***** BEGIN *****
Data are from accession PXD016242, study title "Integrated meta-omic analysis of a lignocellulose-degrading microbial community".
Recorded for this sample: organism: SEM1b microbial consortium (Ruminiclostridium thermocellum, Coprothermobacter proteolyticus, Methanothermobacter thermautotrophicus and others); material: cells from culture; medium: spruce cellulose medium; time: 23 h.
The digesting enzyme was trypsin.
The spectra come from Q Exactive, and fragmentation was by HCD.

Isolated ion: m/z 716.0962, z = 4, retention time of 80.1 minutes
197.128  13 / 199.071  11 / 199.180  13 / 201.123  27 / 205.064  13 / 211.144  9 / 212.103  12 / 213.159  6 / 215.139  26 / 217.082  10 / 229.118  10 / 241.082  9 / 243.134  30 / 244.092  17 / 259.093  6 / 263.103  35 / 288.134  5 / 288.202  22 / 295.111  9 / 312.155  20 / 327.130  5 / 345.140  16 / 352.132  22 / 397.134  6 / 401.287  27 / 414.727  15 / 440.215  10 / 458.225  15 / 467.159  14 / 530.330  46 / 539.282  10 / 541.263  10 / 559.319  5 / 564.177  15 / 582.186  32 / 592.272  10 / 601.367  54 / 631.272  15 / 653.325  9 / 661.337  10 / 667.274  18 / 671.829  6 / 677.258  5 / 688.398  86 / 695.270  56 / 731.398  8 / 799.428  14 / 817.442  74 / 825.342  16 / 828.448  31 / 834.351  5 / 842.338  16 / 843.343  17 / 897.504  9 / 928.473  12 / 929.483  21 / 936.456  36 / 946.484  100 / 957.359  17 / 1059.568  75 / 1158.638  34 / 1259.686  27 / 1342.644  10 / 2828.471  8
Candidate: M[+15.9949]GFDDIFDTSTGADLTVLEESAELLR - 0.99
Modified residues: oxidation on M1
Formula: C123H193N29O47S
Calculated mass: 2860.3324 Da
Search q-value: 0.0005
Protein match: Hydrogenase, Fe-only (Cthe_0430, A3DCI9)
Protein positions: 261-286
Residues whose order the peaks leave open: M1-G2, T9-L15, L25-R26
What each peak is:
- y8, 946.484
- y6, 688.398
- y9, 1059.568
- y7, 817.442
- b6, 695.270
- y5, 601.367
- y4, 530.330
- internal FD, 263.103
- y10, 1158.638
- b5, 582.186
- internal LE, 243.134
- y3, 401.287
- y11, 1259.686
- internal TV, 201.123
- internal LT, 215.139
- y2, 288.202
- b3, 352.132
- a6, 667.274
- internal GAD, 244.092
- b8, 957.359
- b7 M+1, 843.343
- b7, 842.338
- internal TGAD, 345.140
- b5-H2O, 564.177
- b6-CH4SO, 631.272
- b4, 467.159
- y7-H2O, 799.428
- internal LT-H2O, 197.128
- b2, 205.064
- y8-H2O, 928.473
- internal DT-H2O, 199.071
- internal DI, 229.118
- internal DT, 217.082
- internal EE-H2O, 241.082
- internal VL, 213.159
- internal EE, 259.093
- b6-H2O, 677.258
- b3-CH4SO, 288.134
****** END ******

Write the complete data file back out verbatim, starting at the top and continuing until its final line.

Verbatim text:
Data are from accession PXD016242, study title "Integrated meta-omic analysis of a lignocellulose-degrading microbial community".
Recorded for this sample: organism: SEM1b microbial consortium (Ruminiclostridium thermocellum, Coprothermobacter proteolyticus, Methanothermobacter thermautotrophicus and others); material: cells from culture; medium: spruce cellulose medium; time: 23 h.
The digesting enzyme was trypsin.
The spectra come from Q Exactive, and fragmentation was by HCD.

Isolated ion: m/z 716.0962, z = 4, retention time of 80.1 minutes
197.128  13 / 199.071  11 / 199.180  13 / 201.123  27 / 205.064  13 / 211.144  9 / 212.103  12 / 213.159  6 / 215.139  26 / 217.082  10 / 229.118  10 / 241.082  9 / 243.134  30 / 244.092  17 / 259.093  6 / 263.103  35 / 288.134  5 / 288.202  22 / 295.111  9 / 312.155  20 / 327.130  5 / 345.140  16 / 352.132  22 / 397.134  6 / 401.287  27 / 414.727  15 / 440.215  10 / 458.225  15 / 467.159  14 / 530.330  46 / 539.282  10 / 541.263  10 / 559.319  5 / 564.177  15 / 582.186  32 / 592.272  10 / 601.367  54 / 631.272  15 / 653.325  9 / 661.337  10 / 667.274  18 / 671.829  6 / 677.258  5 / 688.398  86 / 695.270  56 / 731.398  8 / 799.428  14 / 817.442  74 / 825.342  16 / 828.448  31 / 834.351  5 / 842.338  16 / 843.343  17 / 897.504  9 / 928.473  12 / 929.483  21 / 936.456  36 / 946.484  100 / 957.359  17 / 1059.568  75 / 1158.638  34 / 1259.686  27 / 1342.644  10 / 2828.471  8
Candidate: M[+15.9949]GFDDIFDTSTGADLTVLEESAELLR - 0.99
Modified residues: oxidation on M1
Formula: C123H193N29O47S
Calculated mass: 2860.3324 Da
Search q-value: 0.0005
Protein match: Hydrogenase, Fe-only (Cthe_0430, A3DCI9)
Protein positions: 261-286
Residues whose order the peaks leave open: M1-G2, T9-L15, L25-R26
What each peak is:
- y8, 946.484
- y6, 688.398
- y9, 1059.568
- y7, 817.442
- b6, 695.270
- y5, 601.367
- y4, 530.330
- internal FD, 263.103
- y10, 1158.638
- b5, 582.186
- internal LE, 243.134
- y3, 401.287
- y11, 1259.686
- internal TV, 201.123
- internal LT, 215.139
- y2, 288.202
- b3, 352.132
- a6, 667.274
- internal GAD, 244.092
- b8, 957.359
- b7 M+1, 843.343
- b7, 842.338
- internal TGAD, 345.140
- b5-H2O, 564.177
- b6-CH4SO, 631.272
- b4, 467.159
- y7-H2O, 799.428
- internal LT-H2O, 197.128
- b2, 205.064
- y8-H2O, 928.473
- internal DT-H2O, 199.071
- internal DI, 229.118
- internal DT, 217.082
- internal EE-H2O, 241.082
- internal VL, 213.159
- internal EE, 259.093
- b6-H2O, 677.258
- b3-CH4SO, 288.134